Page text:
First, Dixie M. Hollins High eliminated any symbolism tied to the Confederacy, including the removal of the Colonel character as a mascot. Then the school redesigned its logo, eliminating any full reference to the Rebels nickname.
Last week, school administrators, in response to student advocacy, took their most dramatic step, dropping Dixie from the name and retiring the Rebels moniker.
The official name of the school still is Dixie M. Hollins High, but administrators and district officials are referring to it as Hollins High. The makeover includes a new nickname with Royals replacing Rebels as the official mascot.
The faculty was notified of the decisions this past week. A formal announcement will be made once students start classes on Aug. 24.
Still, the school wasted little time in remaking the school’s image with signage, social media pages and athletic uniforms already being modified to reflect the changes.
These latest moves come a month after students at the school started a petition asking principal Robert Florio, Pinellas County superintendent Michael Grego and the Pinellas County School Board to change the name and the mascot of the school. The petition has more than 800 signatures.
Florio acknowledged the request and a pair of meetings with student leaders at the school to discuss what moves could be made.
“This was something that was always at the forefront for me,” Florio said. “We had already eradicated most of the Confederate symbols, including many that belonged with the Rebels mascot, so there was not much for the students to rally around.
“I just felt with all the social unrest that was happening and with so many young people being active, the time was now to make this happen. I wanted to make sure this was student-led and they were unanimous with wanting to move forward with the changes.”
There also was plenty of alumni who wanted the name and the mascot to remain. Last month, an online poll done by Prime Time Preps showed overwhelming support of keeping things status quo with 858 voting for no changes and 98 voting in favor of making them.
“I’m sure there was some reticence, some reluctance among alumni, many of whom grew up with the name and the mascot,” Florio said. “We were never on board with eliminating the school name. It’s still there and people with yearbooks and other memories can still call the school by whatever name makes them feel comfortable.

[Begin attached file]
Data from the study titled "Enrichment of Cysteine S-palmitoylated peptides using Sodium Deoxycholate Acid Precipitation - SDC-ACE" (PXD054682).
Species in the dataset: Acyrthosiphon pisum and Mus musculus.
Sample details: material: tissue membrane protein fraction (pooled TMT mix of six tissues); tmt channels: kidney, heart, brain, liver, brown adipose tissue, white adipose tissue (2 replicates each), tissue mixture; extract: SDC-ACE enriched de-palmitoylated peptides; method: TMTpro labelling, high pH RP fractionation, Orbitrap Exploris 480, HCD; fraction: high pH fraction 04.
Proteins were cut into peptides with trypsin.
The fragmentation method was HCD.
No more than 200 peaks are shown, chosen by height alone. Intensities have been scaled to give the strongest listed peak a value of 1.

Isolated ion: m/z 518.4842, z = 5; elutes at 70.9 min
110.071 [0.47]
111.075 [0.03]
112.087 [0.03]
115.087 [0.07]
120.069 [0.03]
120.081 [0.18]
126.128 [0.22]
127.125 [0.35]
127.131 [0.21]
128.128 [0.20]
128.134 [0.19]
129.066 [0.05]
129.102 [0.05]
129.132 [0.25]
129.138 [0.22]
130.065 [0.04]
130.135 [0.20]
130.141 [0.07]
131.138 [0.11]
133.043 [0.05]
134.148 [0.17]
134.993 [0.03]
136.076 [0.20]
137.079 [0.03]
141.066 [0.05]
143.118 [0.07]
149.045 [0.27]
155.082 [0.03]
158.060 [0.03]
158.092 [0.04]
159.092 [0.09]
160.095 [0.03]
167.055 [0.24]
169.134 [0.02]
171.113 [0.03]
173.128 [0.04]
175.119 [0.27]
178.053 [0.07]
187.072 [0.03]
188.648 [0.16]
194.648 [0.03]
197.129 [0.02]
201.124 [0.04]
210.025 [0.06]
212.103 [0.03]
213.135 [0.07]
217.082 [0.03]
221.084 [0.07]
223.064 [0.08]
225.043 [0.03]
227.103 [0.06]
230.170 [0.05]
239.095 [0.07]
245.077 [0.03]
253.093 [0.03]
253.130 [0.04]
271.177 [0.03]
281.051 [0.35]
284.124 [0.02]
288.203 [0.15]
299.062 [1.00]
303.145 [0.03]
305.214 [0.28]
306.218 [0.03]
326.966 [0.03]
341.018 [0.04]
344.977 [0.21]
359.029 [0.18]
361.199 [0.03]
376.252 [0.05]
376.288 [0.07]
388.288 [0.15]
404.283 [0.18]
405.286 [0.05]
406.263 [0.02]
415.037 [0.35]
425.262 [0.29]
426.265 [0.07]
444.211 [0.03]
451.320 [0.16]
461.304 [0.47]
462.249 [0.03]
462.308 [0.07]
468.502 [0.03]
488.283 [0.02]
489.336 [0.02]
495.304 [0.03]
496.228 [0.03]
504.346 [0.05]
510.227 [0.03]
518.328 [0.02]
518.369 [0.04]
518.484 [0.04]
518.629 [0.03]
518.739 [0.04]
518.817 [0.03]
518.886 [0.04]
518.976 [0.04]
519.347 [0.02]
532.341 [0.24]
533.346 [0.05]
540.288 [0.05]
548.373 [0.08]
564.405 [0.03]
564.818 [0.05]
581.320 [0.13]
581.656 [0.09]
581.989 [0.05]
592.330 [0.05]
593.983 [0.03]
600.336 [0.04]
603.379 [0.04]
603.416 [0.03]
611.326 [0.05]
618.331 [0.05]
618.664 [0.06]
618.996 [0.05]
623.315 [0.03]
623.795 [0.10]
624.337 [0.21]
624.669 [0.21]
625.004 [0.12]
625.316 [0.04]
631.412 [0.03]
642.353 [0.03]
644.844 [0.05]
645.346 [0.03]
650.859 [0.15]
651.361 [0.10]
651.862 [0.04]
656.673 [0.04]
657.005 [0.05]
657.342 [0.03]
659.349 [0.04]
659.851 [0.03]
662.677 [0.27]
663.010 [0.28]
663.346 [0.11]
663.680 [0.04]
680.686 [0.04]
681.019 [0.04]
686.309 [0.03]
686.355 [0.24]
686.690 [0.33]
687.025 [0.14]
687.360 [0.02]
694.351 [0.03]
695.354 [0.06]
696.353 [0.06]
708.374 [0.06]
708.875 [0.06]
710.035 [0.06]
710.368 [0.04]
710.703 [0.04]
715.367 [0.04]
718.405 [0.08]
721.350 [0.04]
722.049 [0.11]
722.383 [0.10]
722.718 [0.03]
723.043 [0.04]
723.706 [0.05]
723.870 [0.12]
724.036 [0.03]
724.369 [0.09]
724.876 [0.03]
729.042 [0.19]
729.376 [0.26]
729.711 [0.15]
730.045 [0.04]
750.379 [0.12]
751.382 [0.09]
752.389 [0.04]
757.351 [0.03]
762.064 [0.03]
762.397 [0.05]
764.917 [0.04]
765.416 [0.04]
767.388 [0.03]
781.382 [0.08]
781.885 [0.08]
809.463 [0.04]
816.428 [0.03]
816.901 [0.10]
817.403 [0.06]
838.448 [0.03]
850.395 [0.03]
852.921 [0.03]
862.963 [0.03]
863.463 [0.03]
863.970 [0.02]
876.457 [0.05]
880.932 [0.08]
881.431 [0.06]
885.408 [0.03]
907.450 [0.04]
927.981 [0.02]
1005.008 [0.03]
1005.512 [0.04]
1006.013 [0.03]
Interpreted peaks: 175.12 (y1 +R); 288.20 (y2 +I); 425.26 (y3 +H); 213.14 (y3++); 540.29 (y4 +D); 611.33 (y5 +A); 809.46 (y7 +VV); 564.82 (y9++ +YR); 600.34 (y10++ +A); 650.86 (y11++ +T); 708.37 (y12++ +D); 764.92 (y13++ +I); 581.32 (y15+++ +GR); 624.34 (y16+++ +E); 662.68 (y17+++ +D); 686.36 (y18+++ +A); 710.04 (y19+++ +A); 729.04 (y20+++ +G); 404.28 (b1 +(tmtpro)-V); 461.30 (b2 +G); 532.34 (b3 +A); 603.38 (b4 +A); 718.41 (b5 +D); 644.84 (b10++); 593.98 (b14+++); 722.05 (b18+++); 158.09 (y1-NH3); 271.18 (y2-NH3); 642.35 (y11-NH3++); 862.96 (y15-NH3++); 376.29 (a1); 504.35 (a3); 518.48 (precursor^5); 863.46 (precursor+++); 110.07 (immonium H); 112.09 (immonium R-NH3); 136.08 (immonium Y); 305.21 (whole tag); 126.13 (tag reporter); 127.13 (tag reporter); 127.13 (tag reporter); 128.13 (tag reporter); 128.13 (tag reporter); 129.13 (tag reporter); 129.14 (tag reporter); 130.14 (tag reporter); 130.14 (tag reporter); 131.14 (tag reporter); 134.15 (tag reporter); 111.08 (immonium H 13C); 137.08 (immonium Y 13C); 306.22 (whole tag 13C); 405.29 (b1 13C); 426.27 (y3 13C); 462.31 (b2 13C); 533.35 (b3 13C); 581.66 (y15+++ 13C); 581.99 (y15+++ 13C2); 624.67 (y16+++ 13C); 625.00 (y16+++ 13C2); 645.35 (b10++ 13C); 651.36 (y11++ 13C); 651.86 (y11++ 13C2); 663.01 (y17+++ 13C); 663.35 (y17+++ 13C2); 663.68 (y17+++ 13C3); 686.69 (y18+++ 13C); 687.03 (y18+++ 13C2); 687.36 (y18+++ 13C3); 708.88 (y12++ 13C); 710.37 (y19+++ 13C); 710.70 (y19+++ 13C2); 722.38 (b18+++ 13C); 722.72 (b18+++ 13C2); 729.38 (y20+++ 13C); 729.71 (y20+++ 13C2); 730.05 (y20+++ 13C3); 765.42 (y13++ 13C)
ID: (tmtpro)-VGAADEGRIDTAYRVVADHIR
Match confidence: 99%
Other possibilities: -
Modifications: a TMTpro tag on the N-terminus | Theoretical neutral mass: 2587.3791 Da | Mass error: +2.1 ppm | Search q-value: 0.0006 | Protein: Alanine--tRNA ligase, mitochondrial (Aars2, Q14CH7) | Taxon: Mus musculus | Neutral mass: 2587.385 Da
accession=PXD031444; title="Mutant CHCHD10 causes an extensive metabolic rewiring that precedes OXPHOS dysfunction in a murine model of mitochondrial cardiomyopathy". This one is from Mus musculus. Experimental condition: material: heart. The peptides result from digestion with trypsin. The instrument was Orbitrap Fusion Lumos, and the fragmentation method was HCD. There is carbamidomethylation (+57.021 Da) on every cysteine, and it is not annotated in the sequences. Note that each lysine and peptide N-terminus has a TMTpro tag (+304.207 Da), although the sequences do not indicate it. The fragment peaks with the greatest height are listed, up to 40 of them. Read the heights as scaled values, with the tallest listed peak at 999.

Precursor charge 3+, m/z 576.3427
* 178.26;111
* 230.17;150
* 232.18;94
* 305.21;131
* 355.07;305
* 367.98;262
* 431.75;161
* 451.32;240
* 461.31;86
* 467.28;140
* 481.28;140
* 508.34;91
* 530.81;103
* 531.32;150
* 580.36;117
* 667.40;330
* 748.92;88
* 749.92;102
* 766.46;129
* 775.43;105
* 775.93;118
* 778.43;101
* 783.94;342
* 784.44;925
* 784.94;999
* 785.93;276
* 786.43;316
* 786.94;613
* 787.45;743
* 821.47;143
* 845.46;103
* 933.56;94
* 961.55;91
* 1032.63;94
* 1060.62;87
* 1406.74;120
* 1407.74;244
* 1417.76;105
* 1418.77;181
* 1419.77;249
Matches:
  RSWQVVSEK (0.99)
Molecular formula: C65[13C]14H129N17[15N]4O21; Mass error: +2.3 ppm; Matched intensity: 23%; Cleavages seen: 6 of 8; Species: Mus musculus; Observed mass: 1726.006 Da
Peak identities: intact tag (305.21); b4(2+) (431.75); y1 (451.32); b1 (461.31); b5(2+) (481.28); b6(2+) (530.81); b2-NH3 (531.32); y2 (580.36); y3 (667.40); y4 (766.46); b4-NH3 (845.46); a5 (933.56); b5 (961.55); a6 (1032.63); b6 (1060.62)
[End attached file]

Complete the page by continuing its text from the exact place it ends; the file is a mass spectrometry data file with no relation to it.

“But as long as Dixie and Rebels were still tied to the school it was always going to be linked to the Confederacy no matter how many changes we made. So we had to move forward, for our current and future students.”
The school, which opened in 1959, was initially called Northwest High but was soon changed to honor Dixie Martin Hollins, the first superintendent of Pinellas County Schools. He championed the rights of Black students and his estate still contributes to the school’s music program.
In the 1970s, the school was embroiled in civil unrest because of integration and a school ban on the use of the confederate flag. For years, locals referred to the school as Dixie and the athletic teams as the Dixie Rebels.
Jen Cox, the great-granddaughter of Dixie Hollins, supported the name change and talked Florio, as well as the school board, about ways the family can help.
The petition, which has more than 800 signatures, asked to get rid of the first name as “a way to still honor the man the school is named after while still cutting off the deep-rooted hatred attached to the symbols the school currently uses.”
Florio also stressed the changes help highlight the legacy of Dixie M. Hollins rather than diminish it.
“We want to accentuate the positives of our founder, who was a very progressive, forward-thinking leader,” Florio said.
Dixie Hollins is one of just two public high schools in Pinellas County named after someone. In nearly every local and national instance where schools are named after an individual, the references are to the last name. Take Gibbs High, which is named Jonathan Clarkson Gibbs, a black man who was Superintendent of Public Instruction and Secretary of State in Florida during the Reconstruction era.
The students also wanted a different nickname, something “with less controversial tones (that) would help push the school in the right direction. All of this is an attempt to portray our school in the best light possible and to acknowledge the current activist movements.”
The recent changes at Dixie Hollins reflected a wholesale rejection of Confederate iconography.
The only things that remained were “Dixie” and “Rebels”.
The references are gone, too, from a school that now calls itself the Hollins Royals.
“I think the changes give the school some new life,” Florio said. “Hollins Royals sounds more like an academy or a boarding school you would find in Connecticut. There’s some sophistication to it.”